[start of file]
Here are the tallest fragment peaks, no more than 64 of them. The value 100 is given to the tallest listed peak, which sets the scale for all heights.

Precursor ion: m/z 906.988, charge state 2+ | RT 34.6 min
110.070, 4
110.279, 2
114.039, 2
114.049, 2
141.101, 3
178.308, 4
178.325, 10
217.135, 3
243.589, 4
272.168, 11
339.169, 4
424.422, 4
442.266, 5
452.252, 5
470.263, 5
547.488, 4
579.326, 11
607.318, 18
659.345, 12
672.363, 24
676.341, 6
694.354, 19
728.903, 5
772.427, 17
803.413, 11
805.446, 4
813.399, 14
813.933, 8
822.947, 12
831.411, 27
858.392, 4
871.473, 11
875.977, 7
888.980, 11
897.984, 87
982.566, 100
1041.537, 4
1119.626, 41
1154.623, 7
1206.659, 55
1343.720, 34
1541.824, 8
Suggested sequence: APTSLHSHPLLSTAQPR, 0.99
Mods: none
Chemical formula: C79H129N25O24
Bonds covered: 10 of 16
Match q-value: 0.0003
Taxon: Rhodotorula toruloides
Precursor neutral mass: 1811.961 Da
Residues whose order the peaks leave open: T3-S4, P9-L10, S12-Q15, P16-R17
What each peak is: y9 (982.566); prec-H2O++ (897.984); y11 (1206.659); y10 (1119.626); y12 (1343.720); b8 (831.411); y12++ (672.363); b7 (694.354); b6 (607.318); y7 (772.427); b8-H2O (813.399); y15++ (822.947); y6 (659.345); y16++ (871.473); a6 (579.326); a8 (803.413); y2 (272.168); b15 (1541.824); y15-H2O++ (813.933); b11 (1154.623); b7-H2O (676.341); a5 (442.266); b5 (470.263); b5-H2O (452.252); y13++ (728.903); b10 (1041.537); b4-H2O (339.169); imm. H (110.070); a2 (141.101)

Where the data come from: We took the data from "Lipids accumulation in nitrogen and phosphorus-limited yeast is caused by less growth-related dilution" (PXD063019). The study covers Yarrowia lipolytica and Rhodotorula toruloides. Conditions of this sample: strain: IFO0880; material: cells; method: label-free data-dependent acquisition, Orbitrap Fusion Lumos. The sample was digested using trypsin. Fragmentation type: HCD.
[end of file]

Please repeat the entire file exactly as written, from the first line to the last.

Here are the tallest fragment peaks, no more than 64 of them. The value 100 is given to the tallest listed peak, which sets the scale for all heights.

Precursor ion: m/z 906.988, charge state 2+ | RT 34.6 min
110.070, 4
110.279, 2
114.039, 2
114.049, 2
141.101, 3
178.308, 4
178.325, 10
217.135, 3
243.589, 4
272.168, 11
339.169, 4
424.422, 4
442.266, 5
452.252, 5
470.263, 5
547.488, 4
579.326, 11
607.318, 18
659.345, 12
672.363, 24
676.341, 6
694.354, 19
728.903, 5
772.427, 17
803.413, 11
805.446, 4
813.399, 14
813.933, 8
822.947, 12
831.411, 27
858.392, 4
871.473, 11
875.977, 7
888.980, 11
897.984, 87
982.566, 100
1041.537, 4
1119.626, 41
1154.623, 7
1206.659, 55
1343.720, 34
1541.824, 8
Suggested sequence: APTSLHSHPLLSTAQPR, 0.99
Mods: none
Chemical formula: C79H129N25O24
Bonds covered: 10 of 16
Match q-value: 0.0003
Taxon: Rhodotorula toruloides
Precursor neutral mass: 1811.961 Da
Residues whose order the peaks leave open: T3-S4, P9-L10, S12-Q15, P16-R17
What each peak is: y9 (982.566); prec-H2O++ (897.984); y11 (1206.659); y10 (1119.626); y12 (1343.720); b8 (831.411); y12++ (672.363); b7 (694.354); b6 (607.318); y7 (772.427); b8-H2O (813.399); y15++ (822.947); y6 (659.345); y16++ (871.473); a6 (579.326); a8 (803.413); y2 (272.168); b15 (1541.824); y15-H2O++ (813.933); b11 (1154.623); b7-H2O (676.341); a5 (442.266); b5 (470.263); b5-H2O (452.252); y13++ (728.903); b10 (1041.537); b4-H2O (339.169); imm. H (110.070); a2 (141.101)

Where the data come from: We took the data from "Lipids accumulation in nitrogen and phosphorus-limited yeast is caused by less growth-related dilution" (PXD063019). The study covers Yarrowia lipolytica and Rhodotorula toruloides. Conditions of this sample: strain: IFO0880; material: cells; method: label-free data-dependent acquisition, Orbitrap Fusion Lumos. The sample was digested using trypsin. Fragmentation type: HCD.